Ah, Laphroaig. They advertise themselves as “The most richly flavoured of all Scotch whiskies” on their website and on their bottle (at right). And when they say ‘flavour’ they mean smoke, peat, seaweed and iodine. Oh, there’s malt in there, too. Quite a bit actually.
I think Laphroaig is great for chasing mothers-in-law from the room. Just crack open a bottle, pour a little, and the more delicate souls will run for the hills. If you’ve never had this whisky, this superlative might get the message across. During the U.S. Prohibition, Laphroaig whisky was (famously) still being imported to the U.S., as “Such was the pungent seaweedy nose of Laphroaig that Ian persuaded the officials that the “Iodine” smell surely meant that Laphroaig had medical properties.”
Medicinal is one of the words used to express what folks taste in this whisky, but despite the billows of smoke, peat, iodine and phenolics, Laphroaig 10 is a quite well-balanced whisky. The malt that hits your palate at first is full, sweet and well-rounded, forming a pleasant base for the tar and iodine to expand into your nasal cavities and sinuses. So, too are the medicinal aspects balanced. Medicinal, yes, but there is much more going on than that — I never would compare this to Caol Ila 12, for example (review coming) which I do think of medicinal.
The first expression in our peaty Island series is an old gentleman, Lagavulin. I’m starting here because I think ‘Laga’ is a damned fine whisky and, though a bit pricey, represents a benchmark for quality and complexity. It’s well-finished and very smooth despite the smokiness of the peat. They achieve smoothness and a full flavor without using sherry casks, and here is where the extra years in the barrel make a difference: most of its competitors (Islay whiskies) use a 10-year-old as their main expression. The extra six years Lagavulin spends in cask mellows the smokiness and allows lovely aromas to work in from the wood. You pay for that aging of course, this is about $90 a bottle in my area.
The blog has covered a number of blends, and also eleven unpeated, mostly sherry-finished single-malts (see sidebar for the list and links). They all share similar influences in their flavoring.
It’s the water, and a lot more
Some of those malts, Bunnahabhain* and Glenfarclas, for example, are notable for the taste of what the French would call terroir. Peat bogs, soil and rocks through which their water sources run flavor that water. In addition to the water, the spirit’s flavor is heavily influenced by the ingredients (mostly barley malt) and how they are treated at each step. In the preparation of what will become new make spirit, there is much attention to manipulating temperatures at each stage. The temperature of the wort is chosen to enhance the activities of enzymes converting sugars and later, to encourage fermentation. Variation in stages and their temperatures can affect flavor. One also reads of claims that the shape and composition of tuns, stills and washbacks will influence the flavor of the new-make spirit. Once distilled, the spirit meets the cask, where interaction with the oak (and its preparation, be it lightly toasted or charred) will have the second largest effect on flavor.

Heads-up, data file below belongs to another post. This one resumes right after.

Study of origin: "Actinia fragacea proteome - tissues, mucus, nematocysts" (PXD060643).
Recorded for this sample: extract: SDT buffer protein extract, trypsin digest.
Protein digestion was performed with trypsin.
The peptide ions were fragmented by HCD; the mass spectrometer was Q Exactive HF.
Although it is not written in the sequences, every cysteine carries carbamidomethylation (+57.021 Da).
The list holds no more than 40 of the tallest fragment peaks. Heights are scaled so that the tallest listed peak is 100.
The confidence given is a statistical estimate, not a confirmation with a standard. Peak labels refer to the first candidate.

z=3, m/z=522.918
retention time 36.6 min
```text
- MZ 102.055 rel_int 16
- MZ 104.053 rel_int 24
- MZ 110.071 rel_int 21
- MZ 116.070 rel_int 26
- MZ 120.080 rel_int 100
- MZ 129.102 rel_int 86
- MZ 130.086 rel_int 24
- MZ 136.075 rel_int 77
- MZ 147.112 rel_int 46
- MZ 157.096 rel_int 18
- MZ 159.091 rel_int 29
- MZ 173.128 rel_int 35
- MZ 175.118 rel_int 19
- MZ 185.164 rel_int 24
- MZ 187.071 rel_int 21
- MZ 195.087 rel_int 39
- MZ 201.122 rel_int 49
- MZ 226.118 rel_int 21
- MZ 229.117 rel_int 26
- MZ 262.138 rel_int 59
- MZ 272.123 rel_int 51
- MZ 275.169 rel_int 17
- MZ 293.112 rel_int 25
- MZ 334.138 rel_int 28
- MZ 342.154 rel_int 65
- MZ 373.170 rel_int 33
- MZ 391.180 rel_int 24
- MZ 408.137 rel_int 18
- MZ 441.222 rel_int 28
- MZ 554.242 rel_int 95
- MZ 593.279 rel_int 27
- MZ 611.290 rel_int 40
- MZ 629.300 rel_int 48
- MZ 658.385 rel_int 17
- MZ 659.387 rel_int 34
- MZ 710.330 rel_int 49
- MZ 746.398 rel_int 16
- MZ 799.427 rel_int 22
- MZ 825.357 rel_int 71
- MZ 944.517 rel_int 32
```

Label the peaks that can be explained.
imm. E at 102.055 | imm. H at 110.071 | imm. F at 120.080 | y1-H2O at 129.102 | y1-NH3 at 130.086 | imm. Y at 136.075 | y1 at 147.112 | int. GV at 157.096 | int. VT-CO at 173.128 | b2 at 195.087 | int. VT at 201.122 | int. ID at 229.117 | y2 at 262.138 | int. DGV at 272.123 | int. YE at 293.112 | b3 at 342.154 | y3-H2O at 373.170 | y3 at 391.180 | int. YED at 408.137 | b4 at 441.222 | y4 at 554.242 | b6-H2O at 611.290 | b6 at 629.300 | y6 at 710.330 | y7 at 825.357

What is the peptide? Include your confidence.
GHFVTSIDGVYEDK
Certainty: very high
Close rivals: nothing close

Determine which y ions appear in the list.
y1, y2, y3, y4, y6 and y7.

Long ago, in the dark ages of the Internet, when half the links led to sites with the ‘digging man’ in yellow and an “UNDER CONSTRUCTION” banner, I found a site that assisted the harried Father and Husband (as it was assumed by the host) to do his taxes. The video was presented by a stately-looking gent, grey hair (white at the temples), wire-framed glasses, a white dress shirt and, if I remember correctly (this was almost 20 years ago), a tan cardigan. He could have been a lawyer, or the family doctor (nothing so pretentious as a specialist, mind you.) He stood behind a wide wooden desk, a leather wingback chair and bookcases in the background.
In a calm voice, he began with now-familiar advice: “Get your papers in order. Take your time. Arrange your forms to the left, then your income statements and bank returns to the right.” Ah, yes, the old ‘lay it out neatly’ approach.
Then he stood up, straightened his glasses and pronounced this little gem: “When you’ve finished, and your forms are sorted, pour your first whisky.”
A fine tax tip indeed. And that was just the first whisky — there were more to be had — after the Schedule A was completed, for example. Then after Schedule D, when all of those stock transactions (he assumed) were entered. For this guide, the drinks were breadcrumbs in the Forest of Tax Drudgery, little rewards to draw the striving taxpayer along the way and keep him calm.